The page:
UK’s approach to male genital cutting is “indefensible”, says expert
Posted: Fri, 03 Jul 2020
The UK's legal approach to male genital cutting is "indefensible" and "must be changed" to protect children, a legal expert has argued in an acclaimed academic article.
Dr Kai Möller, associate professor of law at the London School of Economics, said genital cutting is wrong "as a matter of principle" in the Oxford Journal of Legal Studies.
His intervention has been called "the most important legal and philosophical article on this topic to come out in years" by a fellow academic with extensive expertise in the field.
Möller criticises arguments that suggest male genital cutting (often called 'circumcision') and female genital cutting (often called 'female genital mutilation' or FGM) should be treated differently based on a child's sex.
He writes: "The currently dominant view, according to which the common law creates an exception for the case of male genital cutting, has been shown to be arbitrary and indefensible."
He says both male and female genital cutting should be rejected based on children's rights to have their bodily integrity "respected and protected".
'Religious freedom' arguments
Möller says the argument that male genital cutting should be allowed because it is often performed for religious reasons while female genital cutting has no religious basis is "unconvincing".
He says neither form of genital cutting can be justified from the perspective of religious freedom because the "right to manifest one's religion can, and in some scenarios must, be limited when this is necessary to protect the rights of others".
He also notes that female genital cutting is "in many contexts seen as a religious duty".
"Insufficient" justification for treating male genital cutting differently
Möller says legal justifications for treating female and male genital cutting differently which have been provided by courts are "insufficient".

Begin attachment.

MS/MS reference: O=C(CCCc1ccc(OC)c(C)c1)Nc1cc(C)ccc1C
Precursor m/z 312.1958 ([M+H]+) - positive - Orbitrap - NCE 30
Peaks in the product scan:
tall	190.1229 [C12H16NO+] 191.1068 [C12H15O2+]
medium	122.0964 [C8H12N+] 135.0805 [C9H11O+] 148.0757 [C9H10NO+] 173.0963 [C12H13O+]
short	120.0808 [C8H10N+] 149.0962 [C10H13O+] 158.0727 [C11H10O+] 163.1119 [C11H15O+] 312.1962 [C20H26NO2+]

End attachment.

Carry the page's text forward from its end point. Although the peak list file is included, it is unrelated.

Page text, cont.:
In the UK, female genital cutting is a criminal offence while male genital cutting is in principle legal and may even be ordered by a court, he says.
Möller says some forms of male genital cutting are more harmful than forms of female genital cutting that are prohibited. In 2015 a judge observed that some practices considered to be illegal FGM, "for example, pricking, piercing and incising", are "much less invasive than male circumcision".
By implication, he says, male genital cutting "must be treated as a criminal act under the ordinary provisions of the criminal law".
Other key arguments
Möller challenges the argument that male genital cutting confers health benefits whereas female genital cutting does not, saying there is an "obvious disproportionality between harms and benefits" in the case of male genital cutting.
He says arguments that female genital cutting is less acceptable than male genital cutting because the former is done in order to oppress women are "highly controversial".
He argues many women who have undergone female genital cutting dispute this claim, and that "any argument that relies on the idea of patriarchal oppression works only if we accept that there is something wrong with male and female genital cutting in the first place."
Brian Earp, a researcher at the Oxford Uehiro Centre for Practical Ethics, called Möller's article a "must read" and "the most important legal & philosophical article on this topic to come out in years" in a recent Facebook post.
NSS head of policy and research Megan Manson said: "This article makes a solid case for treating religious and cultural genital cutting in infants and children as impermissible under UK law, regardless of a child's sex.
"Dr Möller dispels many of the myths and presumptions that have led to the current inconsistency in how we protect the bodily integrity of girls and boys. He makes it clear that religious beliefs, no matter how strongly held, can never justify the permanent and painful alteration of a child's genitals, regardless of their sex.
"Policy-makers concerned with protecting the rights of children must take note."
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